We are grateful to all contributors for their insightful comments and constructive critique. Greece, like the cases of Hungary and Poland, make it clear that in the EU we need to discuss thoroughly not only our common European institutions, but also each other’s institutions. The pointed commentary published on Verfassungsblog over the last week—coming from different perspectives and informed from different experiences—shows the potential of such debates. In the case of Greece, they are an important addition to a discourse focusing too much on austerity or debt sustainability.
We would first like to shortly address two general concerns (1.) before going into some more detail in each of the commentaries (2.).1. General remarks
One general point in many contributions had to do with the role of the Greek diaspora. We clearly noted that the scheme should be open both to resident and diaspora Greeks, but we indeed focused on the potential to harness the forces that are currently outside the country to support the domestic forces of reform. Some of our commentators were positive to this approach (Skordas, Chaniotis, Jakab, Ruffert) while other less so (Schorkopf, Koutnatzis, de Lucia, Dellavalle).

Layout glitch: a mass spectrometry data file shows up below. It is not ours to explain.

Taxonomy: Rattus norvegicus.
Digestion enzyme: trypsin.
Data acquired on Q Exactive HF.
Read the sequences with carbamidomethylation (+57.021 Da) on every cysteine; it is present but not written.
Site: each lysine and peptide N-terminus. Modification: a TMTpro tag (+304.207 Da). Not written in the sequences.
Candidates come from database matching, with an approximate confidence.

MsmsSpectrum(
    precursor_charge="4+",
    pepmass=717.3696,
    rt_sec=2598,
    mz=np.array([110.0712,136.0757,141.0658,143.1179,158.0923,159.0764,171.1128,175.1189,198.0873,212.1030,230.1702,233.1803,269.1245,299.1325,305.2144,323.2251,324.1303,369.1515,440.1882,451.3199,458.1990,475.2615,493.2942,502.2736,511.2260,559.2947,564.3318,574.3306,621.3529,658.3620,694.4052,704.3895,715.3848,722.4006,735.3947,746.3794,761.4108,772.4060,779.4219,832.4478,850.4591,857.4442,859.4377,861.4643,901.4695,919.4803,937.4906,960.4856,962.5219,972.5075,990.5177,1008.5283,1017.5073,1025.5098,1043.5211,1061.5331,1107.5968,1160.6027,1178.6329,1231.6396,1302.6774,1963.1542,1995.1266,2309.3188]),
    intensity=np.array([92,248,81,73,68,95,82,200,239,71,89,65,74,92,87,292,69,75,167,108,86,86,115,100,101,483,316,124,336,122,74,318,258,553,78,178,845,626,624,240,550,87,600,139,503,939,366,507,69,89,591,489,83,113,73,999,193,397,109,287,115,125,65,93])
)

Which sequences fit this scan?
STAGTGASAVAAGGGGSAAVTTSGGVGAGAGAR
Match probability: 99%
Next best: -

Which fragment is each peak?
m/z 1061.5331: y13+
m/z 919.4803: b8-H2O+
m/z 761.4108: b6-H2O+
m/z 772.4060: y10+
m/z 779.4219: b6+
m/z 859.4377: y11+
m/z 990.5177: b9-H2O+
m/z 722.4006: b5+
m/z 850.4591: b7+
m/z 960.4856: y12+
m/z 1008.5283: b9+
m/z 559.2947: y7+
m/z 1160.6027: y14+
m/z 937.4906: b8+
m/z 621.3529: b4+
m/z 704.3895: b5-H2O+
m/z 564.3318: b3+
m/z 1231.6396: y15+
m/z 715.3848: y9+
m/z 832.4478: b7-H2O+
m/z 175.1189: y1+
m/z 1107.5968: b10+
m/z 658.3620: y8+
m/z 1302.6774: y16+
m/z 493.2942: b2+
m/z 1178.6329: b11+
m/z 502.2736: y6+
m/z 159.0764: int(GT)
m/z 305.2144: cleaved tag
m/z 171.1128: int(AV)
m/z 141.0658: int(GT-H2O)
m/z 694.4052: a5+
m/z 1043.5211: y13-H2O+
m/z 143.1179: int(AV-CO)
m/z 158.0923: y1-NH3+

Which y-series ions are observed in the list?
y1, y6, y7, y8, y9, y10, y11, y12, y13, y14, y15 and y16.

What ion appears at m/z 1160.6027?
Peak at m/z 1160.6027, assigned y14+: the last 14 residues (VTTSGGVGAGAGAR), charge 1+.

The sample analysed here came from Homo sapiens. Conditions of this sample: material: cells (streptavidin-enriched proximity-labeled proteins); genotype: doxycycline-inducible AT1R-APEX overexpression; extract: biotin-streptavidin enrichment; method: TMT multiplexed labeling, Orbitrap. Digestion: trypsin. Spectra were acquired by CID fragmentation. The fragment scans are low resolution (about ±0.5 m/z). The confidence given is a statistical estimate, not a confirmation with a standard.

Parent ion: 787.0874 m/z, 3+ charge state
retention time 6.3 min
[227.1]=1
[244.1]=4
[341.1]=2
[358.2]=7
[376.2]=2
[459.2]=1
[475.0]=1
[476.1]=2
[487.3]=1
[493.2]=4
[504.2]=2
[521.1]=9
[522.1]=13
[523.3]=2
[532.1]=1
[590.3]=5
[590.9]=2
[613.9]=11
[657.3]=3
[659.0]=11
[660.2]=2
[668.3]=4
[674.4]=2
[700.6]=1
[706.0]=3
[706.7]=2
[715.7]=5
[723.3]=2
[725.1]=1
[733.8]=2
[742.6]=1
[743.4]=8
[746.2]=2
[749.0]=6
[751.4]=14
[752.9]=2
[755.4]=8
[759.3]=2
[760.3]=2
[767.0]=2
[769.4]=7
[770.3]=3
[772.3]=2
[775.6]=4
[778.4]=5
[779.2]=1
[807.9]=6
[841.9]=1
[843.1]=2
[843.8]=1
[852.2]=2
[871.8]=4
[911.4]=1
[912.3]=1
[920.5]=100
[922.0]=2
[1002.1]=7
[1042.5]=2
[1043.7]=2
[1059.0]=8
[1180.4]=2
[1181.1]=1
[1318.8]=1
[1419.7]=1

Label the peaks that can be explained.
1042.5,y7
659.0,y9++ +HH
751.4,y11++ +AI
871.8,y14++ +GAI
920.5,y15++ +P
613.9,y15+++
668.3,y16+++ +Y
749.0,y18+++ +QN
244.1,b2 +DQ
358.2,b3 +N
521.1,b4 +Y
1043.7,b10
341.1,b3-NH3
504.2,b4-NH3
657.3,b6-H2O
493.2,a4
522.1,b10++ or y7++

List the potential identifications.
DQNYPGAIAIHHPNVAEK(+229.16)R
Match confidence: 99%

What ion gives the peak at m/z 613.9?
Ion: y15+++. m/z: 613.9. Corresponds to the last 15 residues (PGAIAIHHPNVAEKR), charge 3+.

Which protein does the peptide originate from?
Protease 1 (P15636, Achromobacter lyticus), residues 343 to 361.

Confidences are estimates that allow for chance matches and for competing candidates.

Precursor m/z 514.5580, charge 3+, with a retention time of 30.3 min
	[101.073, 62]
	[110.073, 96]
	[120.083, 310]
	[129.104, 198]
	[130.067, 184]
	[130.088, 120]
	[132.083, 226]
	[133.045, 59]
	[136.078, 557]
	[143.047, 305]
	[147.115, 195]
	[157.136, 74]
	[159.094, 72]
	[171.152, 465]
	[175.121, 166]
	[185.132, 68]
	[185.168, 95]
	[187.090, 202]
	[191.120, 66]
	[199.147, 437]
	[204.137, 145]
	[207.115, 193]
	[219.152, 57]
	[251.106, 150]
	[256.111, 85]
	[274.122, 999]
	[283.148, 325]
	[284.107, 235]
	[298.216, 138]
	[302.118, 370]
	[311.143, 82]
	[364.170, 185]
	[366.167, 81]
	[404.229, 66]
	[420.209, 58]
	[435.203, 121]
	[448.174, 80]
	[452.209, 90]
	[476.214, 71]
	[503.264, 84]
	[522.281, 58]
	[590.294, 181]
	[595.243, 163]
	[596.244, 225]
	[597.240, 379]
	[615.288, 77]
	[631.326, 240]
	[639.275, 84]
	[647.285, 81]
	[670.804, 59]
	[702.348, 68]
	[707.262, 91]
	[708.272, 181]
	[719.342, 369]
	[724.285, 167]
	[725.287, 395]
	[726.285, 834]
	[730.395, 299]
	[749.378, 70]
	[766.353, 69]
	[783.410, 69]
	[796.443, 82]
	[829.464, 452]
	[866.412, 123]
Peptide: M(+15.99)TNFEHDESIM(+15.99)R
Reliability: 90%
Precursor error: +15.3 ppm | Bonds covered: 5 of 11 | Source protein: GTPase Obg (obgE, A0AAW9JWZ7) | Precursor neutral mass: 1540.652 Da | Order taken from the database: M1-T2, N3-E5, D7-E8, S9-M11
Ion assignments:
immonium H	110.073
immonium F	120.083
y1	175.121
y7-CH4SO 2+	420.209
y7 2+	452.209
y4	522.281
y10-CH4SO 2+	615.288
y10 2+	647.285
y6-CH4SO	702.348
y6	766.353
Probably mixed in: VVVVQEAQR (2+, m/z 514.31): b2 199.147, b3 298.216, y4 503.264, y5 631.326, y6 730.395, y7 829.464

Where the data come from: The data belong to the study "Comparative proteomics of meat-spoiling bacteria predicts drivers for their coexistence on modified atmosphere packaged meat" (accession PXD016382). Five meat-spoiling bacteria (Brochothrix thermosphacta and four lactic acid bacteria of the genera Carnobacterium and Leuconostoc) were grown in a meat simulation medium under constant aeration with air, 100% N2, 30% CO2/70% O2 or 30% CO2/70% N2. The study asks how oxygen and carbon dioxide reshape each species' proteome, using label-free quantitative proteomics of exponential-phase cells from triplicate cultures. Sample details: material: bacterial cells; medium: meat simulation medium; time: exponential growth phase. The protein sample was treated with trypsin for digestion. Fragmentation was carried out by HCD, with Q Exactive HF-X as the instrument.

It is important to stress that the scheme we sketch does not imply any kind of formal or informal privileging of the diaspora. Merit should be the only criterion for choosing. Nevertheless, we do seem important advantages in measures that also address and invite the diaspora to join forces with those laboring to strengthen Greek institutions within the country.
Brain drain, the immigration of highly-qualified workers, has become a defining element of the crisis not only Greece, but also in other countries such as Spain and Italy. This is a structural issue ...Zum vollständigen Artikel